[Are] Iran’s wizened generals, who mostly cut their military teeth in the 1980s as teenage volunteers during the brutal Iran-Iraq War, already in danger of overreach?
For decades, American military planners aimed to be capable of simultaneously fighting – and winning – two full-blown wars in different regions. It was a challenge, even for a superpower. Today, on a much smaller scale and with a sliver of the military means, Iran is attempting the same thing in the Middle East: It is deeply engaged in Syria and Iraq; waving the flag in Yemen; and very influential in Lebanon.
The two-war standard refers to committing troops to a full-blown war--not military assistance as Iran is conducting. That kind of assistance relies on money rather than numbers of conventional combat units.
We have about 90,000 Army troops alone serving abroad (and I don't count troops in America even if they are in Alaska or Hawaii as part of that). We train with allies to deter threats or assist allies in fighting threats in far more locations than Iran does. So that would be a better measure of comparison.
Iran is deploying small numbers of forces along with money to support allies in Syria, Lebanon, Iraq, and Yemen--plus stirring up trouble in Saudi Arabia, Bahrain, Kuwait, Afghanistan, and Gaza. And Lord knows what they are doing in Eritrea and Sudan.
So while Iran may have been "overreaching" in being able to afford the money needed for all these missions, Iran's military is not stretched.
And by our nuclear deal with Iran that lifts sanctions and releases frozen assets, we've placed all these missions within easy financial reach.
By implication, of course, we should just sit back and watch Iran flail until they fail rather than worry about Iran and whatever nukes they might get in the future.
But let's go back in time two years and recall another place where the Obama administration figured we could just watch our foes defeat themselves--Syria (tip to National Review Online email link):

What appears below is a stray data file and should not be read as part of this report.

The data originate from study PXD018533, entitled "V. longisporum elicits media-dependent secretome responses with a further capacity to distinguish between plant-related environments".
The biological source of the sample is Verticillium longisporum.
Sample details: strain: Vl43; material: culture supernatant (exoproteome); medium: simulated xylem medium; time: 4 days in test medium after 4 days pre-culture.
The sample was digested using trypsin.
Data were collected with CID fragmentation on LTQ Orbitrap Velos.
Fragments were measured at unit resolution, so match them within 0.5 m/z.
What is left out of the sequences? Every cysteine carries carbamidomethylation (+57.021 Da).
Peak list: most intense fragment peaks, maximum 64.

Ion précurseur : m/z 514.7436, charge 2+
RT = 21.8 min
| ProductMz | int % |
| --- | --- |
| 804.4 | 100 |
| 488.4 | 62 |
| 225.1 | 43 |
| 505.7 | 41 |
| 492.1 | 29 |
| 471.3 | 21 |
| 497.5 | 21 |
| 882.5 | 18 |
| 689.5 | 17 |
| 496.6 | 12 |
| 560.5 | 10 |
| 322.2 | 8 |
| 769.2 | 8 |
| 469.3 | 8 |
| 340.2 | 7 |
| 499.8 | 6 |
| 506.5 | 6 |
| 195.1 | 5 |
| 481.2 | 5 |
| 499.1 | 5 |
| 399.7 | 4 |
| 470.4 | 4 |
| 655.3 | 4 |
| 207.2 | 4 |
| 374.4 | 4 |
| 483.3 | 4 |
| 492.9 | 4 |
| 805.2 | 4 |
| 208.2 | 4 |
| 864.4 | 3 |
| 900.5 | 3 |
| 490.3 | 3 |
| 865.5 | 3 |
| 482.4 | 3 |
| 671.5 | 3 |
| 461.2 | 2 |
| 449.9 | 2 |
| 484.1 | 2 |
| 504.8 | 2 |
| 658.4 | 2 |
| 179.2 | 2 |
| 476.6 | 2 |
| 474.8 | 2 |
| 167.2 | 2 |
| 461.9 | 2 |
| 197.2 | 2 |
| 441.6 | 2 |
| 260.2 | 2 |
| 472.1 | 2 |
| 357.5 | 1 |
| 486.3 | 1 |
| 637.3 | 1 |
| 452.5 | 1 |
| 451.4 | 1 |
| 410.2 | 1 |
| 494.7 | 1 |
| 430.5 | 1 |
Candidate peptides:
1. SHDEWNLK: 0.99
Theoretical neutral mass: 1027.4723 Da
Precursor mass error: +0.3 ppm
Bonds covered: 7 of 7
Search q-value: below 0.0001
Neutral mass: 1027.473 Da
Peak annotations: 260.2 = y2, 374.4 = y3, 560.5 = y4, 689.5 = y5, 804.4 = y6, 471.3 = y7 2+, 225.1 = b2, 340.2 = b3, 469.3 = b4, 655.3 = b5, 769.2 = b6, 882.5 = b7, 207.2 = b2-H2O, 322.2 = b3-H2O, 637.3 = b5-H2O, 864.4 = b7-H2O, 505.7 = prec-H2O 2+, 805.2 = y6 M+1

Accompanying a group of senior lawmakers on a day trip to the Guantánamo Bay naval base in early June, Mr. McDonough argued that the status quo in Syria could keep Iran pinned down for years. In later discussions, he also suggested that a fight in Syria between Hezbollah and Al Qaeda would work to America’s advantage, according to Congressional officials.
That was just one line of thought on what to do about Syria, but given our farcical attempts to arm rebels since then, this explanation makes the most sense to explain our policy since then.
And since then we've had the ISIL invasion of Iraq and expansion further abroad plus about 140,000 more dead in Syria including the life of one small boy carried from the sea in a picture that has tugged at the conscience of many around the world as his family tried to flee to Europe.
And even if you can sleep at night with a policy of letting slaughter go on in Syria without doing anything effective in order to tie down Iran, how does pumping huge sums of money into Iran's hands with the nuclear deal support this strategy when money is the key weapon? Is the life of that dead boy pointless even in the hard world of foreign policy realism?
So how well should we expect a policy of letting Iran fail when a policy of letting Syria wreck our enemies worked out this way?
I know. The Nuanced American crowd says that the alternative to doing nothing must be the dispatch of 150,000 American troops.
Just counting on things working out when our enemies are trying hard to win--and at a price our conscience can tolerate--is a bad bet to make.
Further, let me add that we don't have that point of comparison, the two-war capability, now--unless you conveniently assume a ground war in one place and a naval war in another place (both supported by our air power).
And when we had a post-Cold War goal of winning two ground wars, we didn't have that capability either. We had the ability to win two ground wars nearly simultaneously.
Which meant that we could react to an attack in one theater in order to win that war while holding the line in a second theater if a war begins subsequently until the first theater was won and we could transfer troops from the initial theater to the second theater.
Everybody always ignored the "nearly simultaneously" caveat.
Indeed, even in World War II when our Army was at its peak size, the invasion of Japan relied on massive numbers of ground troops to be transferred from Europe after the defeat of Germany.
Lord, give me strength.